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New data support the use of LIXIANA ® (edoxaban) in complex patient populations with atrial fibrillation (AF)


Daiichi Sankyo Europe, (hereafter, Daiichi Sankyo) today announced a wealth of new edoxaban data being presented at ESC Congress 2021, organised by the European Society of Cardiology. These include insights from routine clinical practice via the ETNA-AF Registry, which reaffirm the efficacy and safety profile of edoxaban seen in randomised clinical trials across a range of atrial fibrillation (AF) patient populations. In addition, results from the ENVISAGE-TAVI AF study, presented as a Hot Line session during the congress, compared the efficacy and safety of edoxaban with vitamin-K-antagonists (VKA) in patients with AF having undergone successful transcatheter aortic valve implantation (TAVI).1 Findings from the trial were simultaneously published in The New England Journal of Medicine (NEJM).

The revised 2021 EHRA* Practical Guide on the Use of NOACsin Patients with Atrial Fibrillation (AF), which was published earlier this year (April), recommends the use of NOACs as first-line treatment of patients with AF and includes specific guidance around treating complex AF patient populations, such as those with different levels of frailty and those with renal impairment.2 The data presented today further complement the recommendations of the Practical Guide for the treatment of AF patients using NOACs.

“These new data, in addition to the recently updated EHRA Practical Guide on the use of NOACs in AF, provide long-awaited scientific evidence that the clinical community will welcome as a huge support in helping treat these complex patient populations with AF,” said Prof. Hein Heidbuchel, Chair of Cardiology at Antwerp University, Belgium, and immediate Past-President of the European Heart Rhythm Association (EHRA). “It is acknowledged across the world now that NOACs are the preferred choice of treatment for patients with AF. Having additional data to help guide healthcare professionals in the specifics of anticoagulating these patient populations will bring further clarity and confidence to the clinical community.”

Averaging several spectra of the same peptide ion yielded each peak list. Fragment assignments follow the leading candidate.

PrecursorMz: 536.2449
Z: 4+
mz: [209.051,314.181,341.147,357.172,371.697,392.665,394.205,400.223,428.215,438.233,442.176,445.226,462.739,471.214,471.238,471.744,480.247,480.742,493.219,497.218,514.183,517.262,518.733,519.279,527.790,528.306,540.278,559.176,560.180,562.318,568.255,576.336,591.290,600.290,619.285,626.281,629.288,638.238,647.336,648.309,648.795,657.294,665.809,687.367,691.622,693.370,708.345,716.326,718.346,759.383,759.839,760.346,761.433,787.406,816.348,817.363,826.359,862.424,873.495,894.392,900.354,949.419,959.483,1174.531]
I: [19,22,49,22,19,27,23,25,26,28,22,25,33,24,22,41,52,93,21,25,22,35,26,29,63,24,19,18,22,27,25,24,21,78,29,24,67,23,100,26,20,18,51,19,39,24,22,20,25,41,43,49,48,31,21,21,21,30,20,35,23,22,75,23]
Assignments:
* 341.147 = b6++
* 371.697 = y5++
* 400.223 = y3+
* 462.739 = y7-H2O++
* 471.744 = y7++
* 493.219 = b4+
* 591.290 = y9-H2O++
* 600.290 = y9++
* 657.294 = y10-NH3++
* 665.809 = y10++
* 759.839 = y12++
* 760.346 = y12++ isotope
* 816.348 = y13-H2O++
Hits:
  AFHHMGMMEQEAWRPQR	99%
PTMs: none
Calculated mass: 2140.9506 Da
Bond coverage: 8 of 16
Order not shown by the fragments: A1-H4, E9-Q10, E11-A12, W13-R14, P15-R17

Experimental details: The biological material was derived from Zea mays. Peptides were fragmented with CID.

ETNA-AF-Europe Registry: Worsening renal function (WRF) and frailty

Key ePosters presented from the ETNA-AF-Europe Registry include the evaluation of the degree of worsening renal function (WRF) in AF patients treated with edoxaban after two-years of follow-up and an investigation of clinical outcomes of patients with vs. without WRF. Results from 9,084 patients included in this subgroup analysis showed that there is a low risk of WRF in AF patients treated with edoxaban over a two-year period, with the majority of the edoxaban-treated patients not experiencing WRF (89.9%). Results also found that:3

  • Patients with WRF had higher mortality than those without (all-cause mortality: 3.78% vs. 1.90%; cardiovascular death: 2.06% vs. 0.92%, respectively).
  • Patients with WRF had numerically higher major bleeding and stroke rates vs. those without WRF.
  • Importantly, intracranial haemorrhage rates remained low irrespective of WRF (0.17% in those with WRF vs. 0.19% in those without).

A second key ePoster analysed effectiveness and safety outcomes in subjectively vs. objectively frail patients in the overall population. Results showed that the presence of frailty (either subjective or objective) predicts cardiovascular (CV) events in anticoagulated patients with AF and is associated with a worse prognosis of CV events.4 These results support the idea that a comprehensive assessment of frailty could improve the routine care of patients with AF and are in line with the ESC 2020 guidelines, which highlight the importance of including assessment and evaluation of frailty into the integrated management of AF.5


In addition, results from the ENVISAGE-TAVI AF study were presented as a Hot Line session during the ESC congress 2021. In this multinational, randomised, Phase 3b study, 1,426 elderly patients with multiple comorbidities were included and followed for up to three years.1,6 The study results suggest that edoxaban is an appropriate treatment option for AF patients with severe aortic stenosis following successful TAVI.1,6 To date, this is the only sufficiently large and statistically powered study that compares a non-vitamin K antagonist oral anticoagulant (NOAC) with VKAs in AF patients after TAVI.1,6